Students cannot answer an essay question by simply recognizing the correct answer, nor can they study for an essay exam by memorizing factual material. Essay questions can test complex thought processes, critical thinking, and problem-solving skills, and essays require students to use the English language to communicate in sentences and paragraphs – a skill that undergraduates need to exercise more frequently. But essay questions which require no more than a regurgitation of facts do not measure higher-order learning.
Although these guidelines are written from the perspective of the social sciences and humanities, most of these rules also apply to devising long problems in science courses. Since one of the advantages of essay questions is their ability to test elements of higher-order learning, your first task is to define the type of learning you expect to measure. If you wish to test problem-solving skills, the format and method for solving the problems must be clearly communicated to students. Presenting problems with no clues about how to proceed may cause students to adopt a plausible but incorrect approach, even if they knew how to solve the problem in the correct way.
It is helpful to distinguish between essay questions that require objectively verifiable answers and those that ask students to express their opinions, attitudes, or creativity. The latter are more difficult to construct and evaluate because it is more difficult to specify grading criteria (they therefore tend to be less valid measures of performance).
The reliability of essay questions can be increased by paying close attention to the criteria for answers. Many teachers don’t realize that it is not only necessary to compose a model answer, but to provide students with instructions that will elicit the desired answer. First, write an outline of your best approximation of the correct answer, with all of its sections in place. When you have read over your answer several times and are satisfied that it will measure the appropriate course objective, write the instructions students will need to answer the question with the scope and direction you intend. Describe the expected length of the answer, its form and structure, and any special elements that should be present. Good grading practices also increase the reliability of essay tests. Research has shown that the scoring of essays is usually unreliable; scores not only vary across different graders, they vary with the individual grader at different times. If the grader knows the identity of the student, his/her overall impressions of that student’s work will inevitably influence the scoring of the test.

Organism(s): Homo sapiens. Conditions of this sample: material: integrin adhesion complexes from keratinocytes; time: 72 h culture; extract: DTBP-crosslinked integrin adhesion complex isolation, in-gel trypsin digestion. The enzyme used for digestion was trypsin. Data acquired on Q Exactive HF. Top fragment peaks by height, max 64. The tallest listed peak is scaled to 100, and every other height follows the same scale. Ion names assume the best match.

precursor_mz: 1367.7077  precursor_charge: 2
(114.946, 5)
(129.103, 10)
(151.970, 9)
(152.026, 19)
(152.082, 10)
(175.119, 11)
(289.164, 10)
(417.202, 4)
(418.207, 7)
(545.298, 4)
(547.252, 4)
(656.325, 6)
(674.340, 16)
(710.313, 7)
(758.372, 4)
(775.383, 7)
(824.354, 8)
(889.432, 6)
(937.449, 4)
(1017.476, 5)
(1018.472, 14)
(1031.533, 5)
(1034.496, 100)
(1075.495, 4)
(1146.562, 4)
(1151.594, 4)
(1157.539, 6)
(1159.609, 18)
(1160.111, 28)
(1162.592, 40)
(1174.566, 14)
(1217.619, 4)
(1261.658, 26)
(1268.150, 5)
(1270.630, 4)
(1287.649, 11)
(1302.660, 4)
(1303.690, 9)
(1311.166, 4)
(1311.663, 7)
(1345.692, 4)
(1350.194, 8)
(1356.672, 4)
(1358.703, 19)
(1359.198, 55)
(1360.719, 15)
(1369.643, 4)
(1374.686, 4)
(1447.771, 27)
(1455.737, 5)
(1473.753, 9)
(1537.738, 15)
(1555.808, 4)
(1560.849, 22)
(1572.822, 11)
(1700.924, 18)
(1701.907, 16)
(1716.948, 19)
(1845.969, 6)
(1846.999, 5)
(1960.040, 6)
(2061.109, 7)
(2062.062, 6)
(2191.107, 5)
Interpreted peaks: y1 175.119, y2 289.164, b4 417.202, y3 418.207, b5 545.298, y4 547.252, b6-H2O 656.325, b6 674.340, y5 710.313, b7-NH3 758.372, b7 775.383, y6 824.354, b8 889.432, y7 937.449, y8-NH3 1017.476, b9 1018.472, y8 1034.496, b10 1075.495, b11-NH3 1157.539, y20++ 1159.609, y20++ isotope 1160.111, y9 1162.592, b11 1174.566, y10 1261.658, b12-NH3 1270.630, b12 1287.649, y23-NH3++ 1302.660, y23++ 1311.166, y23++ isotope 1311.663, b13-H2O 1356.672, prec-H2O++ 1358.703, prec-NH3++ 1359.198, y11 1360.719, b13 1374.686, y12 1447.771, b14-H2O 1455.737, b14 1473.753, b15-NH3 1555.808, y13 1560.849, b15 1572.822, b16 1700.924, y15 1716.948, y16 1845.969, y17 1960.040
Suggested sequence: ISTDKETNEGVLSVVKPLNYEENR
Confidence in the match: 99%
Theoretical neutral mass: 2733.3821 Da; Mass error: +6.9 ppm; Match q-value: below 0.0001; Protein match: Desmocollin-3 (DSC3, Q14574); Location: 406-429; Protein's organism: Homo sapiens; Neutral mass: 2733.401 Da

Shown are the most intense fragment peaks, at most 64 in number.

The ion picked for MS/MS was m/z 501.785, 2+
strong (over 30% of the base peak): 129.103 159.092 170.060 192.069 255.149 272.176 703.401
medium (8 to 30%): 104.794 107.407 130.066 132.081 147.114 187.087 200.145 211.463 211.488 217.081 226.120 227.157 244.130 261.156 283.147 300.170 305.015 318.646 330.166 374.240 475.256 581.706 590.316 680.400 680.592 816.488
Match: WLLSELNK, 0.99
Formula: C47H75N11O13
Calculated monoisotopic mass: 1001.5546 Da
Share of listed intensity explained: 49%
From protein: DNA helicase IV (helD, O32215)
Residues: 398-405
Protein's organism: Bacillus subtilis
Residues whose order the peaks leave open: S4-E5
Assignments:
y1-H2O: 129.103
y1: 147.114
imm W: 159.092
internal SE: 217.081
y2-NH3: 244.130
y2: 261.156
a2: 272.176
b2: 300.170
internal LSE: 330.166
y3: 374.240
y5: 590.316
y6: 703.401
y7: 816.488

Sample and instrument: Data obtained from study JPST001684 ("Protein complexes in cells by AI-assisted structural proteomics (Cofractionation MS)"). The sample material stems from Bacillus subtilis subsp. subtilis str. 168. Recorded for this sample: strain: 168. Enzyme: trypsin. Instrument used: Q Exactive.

If, through some quirk in wording, students misinterpret your intent, or if your standards are unrealistically high or low, you can alter the key in light of this information. If these problems are not in evidence, and you have carefully constructed the model answer, students should not be able to surprise you with better answers than yours. However, you should be open to legitimate interpretations of the questions different from your own. Finally, unless you intend to grade grammar, syntax, spelling, and punctuation as part of the examination, try to overlook flaws in composition and focus instead on the accuracy and completeness of the answers.
It is important to write comments on test papers as you grade them, but comments do not have to be extensive to be effective. For example, you might assess penalties for incorrect statements, omission of relevant material, inclusion of irrelevant material, and errors in logic that lead to unsound conclusions. Distributing your model answers with the corrected essays can alleviate some of the burden of writing comments on exams.
Jeff C. Palmer is a teacher, success coach, trainer, Certified Master of Web Copywriting and founder of https://Ebookschoice.com. Jeff is a prolific writer, Senior Research Associate and Infopreneur having written many eBooks, articles and special reports.